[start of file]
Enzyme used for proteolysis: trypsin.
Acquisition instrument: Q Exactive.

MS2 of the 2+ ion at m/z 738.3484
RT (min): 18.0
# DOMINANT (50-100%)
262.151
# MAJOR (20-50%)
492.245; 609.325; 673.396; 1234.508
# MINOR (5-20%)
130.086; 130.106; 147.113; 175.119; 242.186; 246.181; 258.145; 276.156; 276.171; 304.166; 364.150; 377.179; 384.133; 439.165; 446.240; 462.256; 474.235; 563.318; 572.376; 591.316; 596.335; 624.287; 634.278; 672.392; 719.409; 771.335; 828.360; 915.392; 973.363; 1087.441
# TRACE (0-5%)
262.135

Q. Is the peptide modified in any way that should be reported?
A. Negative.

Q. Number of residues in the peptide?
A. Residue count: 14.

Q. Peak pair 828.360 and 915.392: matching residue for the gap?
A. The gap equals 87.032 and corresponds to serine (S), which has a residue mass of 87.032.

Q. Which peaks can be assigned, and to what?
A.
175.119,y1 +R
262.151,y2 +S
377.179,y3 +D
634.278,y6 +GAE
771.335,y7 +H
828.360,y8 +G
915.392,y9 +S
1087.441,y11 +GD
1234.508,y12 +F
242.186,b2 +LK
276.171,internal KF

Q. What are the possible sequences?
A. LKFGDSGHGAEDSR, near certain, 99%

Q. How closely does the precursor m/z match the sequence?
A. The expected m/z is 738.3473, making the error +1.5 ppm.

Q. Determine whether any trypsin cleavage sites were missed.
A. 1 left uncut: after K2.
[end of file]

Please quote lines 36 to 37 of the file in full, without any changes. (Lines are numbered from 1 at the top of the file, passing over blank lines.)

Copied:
Q. Determine whether any trypsin cleavage sites were missed.
A. 1 left uncut: after K2.